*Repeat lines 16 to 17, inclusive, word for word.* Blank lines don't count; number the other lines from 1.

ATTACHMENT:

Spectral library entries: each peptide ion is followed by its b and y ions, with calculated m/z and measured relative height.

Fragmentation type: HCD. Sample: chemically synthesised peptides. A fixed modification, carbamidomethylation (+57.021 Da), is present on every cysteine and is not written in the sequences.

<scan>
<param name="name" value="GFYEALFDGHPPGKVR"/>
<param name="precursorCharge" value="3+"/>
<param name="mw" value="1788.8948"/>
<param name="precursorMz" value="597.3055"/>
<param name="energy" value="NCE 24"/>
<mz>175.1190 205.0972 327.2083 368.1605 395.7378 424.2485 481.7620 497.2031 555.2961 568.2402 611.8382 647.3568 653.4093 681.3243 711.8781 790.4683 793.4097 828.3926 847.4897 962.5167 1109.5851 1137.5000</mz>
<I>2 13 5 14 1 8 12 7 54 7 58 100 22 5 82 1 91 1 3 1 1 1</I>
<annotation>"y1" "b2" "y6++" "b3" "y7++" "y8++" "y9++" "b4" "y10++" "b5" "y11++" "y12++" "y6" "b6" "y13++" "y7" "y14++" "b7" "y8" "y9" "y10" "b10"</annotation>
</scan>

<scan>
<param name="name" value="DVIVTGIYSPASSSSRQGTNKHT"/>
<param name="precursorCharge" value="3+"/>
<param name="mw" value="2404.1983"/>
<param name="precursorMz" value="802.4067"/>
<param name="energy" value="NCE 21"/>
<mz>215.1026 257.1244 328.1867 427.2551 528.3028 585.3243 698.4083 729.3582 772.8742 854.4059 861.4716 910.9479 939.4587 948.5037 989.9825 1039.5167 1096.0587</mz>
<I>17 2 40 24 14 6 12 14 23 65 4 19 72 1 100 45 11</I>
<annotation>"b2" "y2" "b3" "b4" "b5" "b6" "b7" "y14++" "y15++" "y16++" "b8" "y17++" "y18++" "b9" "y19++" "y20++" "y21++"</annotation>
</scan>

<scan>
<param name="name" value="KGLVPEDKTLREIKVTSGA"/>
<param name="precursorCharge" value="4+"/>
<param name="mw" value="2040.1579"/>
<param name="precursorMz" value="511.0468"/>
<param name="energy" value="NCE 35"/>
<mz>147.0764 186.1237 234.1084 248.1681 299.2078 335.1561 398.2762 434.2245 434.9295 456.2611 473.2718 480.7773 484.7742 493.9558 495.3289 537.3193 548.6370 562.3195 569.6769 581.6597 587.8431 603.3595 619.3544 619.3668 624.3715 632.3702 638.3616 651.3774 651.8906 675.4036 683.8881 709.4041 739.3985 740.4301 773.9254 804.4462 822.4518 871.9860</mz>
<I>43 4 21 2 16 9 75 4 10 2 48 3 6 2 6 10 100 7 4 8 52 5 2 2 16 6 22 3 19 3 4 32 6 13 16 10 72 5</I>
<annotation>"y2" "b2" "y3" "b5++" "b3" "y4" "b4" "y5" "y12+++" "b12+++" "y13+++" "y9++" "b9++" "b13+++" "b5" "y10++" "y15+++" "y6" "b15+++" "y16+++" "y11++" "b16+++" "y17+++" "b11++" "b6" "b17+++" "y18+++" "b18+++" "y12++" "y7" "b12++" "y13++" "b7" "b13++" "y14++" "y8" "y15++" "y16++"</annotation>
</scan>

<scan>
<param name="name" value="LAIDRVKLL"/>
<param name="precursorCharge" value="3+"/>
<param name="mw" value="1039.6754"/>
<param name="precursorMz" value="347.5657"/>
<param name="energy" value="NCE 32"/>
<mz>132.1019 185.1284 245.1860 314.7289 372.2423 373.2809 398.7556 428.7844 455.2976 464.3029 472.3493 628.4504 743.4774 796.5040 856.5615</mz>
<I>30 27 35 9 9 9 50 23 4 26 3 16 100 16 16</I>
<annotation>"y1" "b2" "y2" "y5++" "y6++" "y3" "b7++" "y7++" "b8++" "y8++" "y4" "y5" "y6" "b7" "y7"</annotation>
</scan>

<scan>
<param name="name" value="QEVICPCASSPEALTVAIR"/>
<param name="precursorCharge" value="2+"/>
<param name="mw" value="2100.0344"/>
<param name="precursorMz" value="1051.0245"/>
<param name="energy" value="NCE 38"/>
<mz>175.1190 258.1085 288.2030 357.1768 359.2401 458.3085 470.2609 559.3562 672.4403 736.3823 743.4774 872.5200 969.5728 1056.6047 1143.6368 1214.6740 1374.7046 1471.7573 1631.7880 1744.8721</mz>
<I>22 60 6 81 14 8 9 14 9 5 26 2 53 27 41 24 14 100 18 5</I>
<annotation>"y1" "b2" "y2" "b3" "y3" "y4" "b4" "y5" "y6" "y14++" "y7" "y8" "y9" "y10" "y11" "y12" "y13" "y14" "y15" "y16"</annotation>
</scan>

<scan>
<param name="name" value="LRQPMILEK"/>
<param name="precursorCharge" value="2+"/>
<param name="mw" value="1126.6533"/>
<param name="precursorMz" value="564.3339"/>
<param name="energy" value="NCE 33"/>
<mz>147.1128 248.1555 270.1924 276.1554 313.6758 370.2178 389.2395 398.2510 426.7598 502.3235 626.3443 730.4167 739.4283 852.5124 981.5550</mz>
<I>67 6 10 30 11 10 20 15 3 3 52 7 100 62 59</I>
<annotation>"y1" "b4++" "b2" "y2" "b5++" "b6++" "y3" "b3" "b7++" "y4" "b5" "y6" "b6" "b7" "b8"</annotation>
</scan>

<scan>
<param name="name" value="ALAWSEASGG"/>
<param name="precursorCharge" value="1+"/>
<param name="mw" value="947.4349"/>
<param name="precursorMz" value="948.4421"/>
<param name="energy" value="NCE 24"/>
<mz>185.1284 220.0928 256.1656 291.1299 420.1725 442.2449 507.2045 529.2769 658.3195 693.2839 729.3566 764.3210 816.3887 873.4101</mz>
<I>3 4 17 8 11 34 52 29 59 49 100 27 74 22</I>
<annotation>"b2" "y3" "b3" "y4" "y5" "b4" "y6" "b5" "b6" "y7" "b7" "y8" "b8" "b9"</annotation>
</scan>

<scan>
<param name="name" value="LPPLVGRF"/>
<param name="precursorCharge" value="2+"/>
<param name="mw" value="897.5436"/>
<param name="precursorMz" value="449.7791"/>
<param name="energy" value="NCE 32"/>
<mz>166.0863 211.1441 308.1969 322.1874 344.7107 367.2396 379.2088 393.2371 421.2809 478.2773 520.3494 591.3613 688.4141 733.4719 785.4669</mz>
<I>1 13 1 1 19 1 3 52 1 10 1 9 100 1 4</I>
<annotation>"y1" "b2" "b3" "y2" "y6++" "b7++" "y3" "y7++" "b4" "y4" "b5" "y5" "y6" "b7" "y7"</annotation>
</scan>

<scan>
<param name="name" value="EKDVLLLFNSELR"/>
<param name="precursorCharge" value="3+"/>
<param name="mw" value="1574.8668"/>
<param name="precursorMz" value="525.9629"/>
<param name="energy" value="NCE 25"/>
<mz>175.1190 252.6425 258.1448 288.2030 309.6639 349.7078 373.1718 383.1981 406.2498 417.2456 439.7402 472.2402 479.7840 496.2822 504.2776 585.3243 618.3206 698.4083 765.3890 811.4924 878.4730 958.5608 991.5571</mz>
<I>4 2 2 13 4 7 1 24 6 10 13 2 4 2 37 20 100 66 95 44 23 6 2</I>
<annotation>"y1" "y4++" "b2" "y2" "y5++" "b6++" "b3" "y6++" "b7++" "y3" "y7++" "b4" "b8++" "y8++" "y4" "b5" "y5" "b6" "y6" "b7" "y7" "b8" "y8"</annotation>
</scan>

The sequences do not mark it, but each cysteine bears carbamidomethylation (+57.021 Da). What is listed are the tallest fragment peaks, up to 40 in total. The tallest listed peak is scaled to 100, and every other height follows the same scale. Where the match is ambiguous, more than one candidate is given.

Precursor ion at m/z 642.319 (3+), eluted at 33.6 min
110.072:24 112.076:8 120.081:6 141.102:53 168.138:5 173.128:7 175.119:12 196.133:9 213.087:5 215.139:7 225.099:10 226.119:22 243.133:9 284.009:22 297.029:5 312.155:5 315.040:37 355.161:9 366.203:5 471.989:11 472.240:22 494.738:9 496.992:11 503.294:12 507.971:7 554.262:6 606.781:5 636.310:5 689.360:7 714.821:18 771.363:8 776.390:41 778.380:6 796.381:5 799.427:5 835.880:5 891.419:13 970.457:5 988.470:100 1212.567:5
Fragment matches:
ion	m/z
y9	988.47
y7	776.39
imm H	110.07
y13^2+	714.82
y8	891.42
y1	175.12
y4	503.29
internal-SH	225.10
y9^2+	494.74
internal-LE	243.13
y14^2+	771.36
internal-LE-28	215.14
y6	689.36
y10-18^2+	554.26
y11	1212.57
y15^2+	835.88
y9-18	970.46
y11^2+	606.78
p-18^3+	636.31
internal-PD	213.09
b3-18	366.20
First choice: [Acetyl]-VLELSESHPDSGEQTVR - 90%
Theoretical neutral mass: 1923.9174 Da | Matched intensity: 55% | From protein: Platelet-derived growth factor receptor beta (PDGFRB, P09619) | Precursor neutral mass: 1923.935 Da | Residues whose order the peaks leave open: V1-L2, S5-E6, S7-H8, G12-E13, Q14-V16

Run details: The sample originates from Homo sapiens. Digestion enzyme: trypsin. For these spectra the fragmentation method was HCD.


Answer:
<param name="mw" value="2404.1983"/>
<param name="precursorMz" value="802.4067"/>